“[Kim’s] very familiar with this piece, so he has lots of ideas and visuals that go with the music,” Rowe said. “He is telling me his ideas and I’m translating it into movement that I know as a classically trained ballet dancer. Someone who is trained in salsa, for example, might come up with something very different. I am translating this with my experiences.”

After an intermission, Kim and Rowe performed “The Dying Swan” by Mikhail Fokine to Kim’s “Le Cygne” by Camille Saint-Saëns. Kim, Cheli and Simeonov concluded the concert with “Piano Tri No. 2 in E minor, Op. 67” by Dmitri Shostakovich. 

Throughout the concert, Kim’s vivid facial expressions reflected the intensity of his music, capturing an array of emotions from playfulness to panic and dismay.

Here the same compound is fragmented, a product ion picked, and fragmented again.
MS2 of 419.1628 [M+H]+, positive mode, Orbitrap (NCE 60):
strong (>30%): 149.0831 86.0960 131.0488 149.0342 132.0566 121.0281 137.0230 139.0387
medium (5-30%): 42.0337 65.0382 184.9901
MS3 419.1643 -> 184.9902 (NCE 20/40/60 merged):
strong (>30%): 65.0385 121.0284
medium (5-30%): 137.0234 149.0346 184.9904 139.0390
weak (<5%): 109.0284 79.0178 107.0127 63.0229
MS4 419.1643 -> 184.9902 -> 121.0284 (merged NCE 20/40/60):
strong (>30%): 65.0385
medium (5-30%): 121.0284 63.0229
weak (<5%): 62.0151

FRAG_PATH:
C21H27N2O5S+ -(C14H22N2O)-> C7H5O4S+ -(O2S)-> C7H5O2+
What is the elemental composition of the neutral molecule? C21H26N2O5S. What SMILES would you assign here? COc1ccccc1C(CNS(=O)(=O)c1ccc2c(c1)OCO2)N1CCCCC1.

“I loved hearing the folk melodies they played because I haven’t really been exposed to that before,” concert audience member Mindy Truong (10) said. “The music and the dance went well together, and Julia Rowe danced beautifully. There was also so much emotion in Kim’s facial expressions and so much clarity in his music.”

We can go beyond just the borders. We can explore ways that we already overlap. The only difference is how we do the same things. With art, if it’s together, it’s right

— Cellist Jonah Kim

Around 70 students attended the masterclass earlier that afternoon at 3:10 p.m. on Nov. 3 in the Patil Theater. Wong first interviewed Kim and Rowe who shared insights about their disciplines and offered advice to student musicians.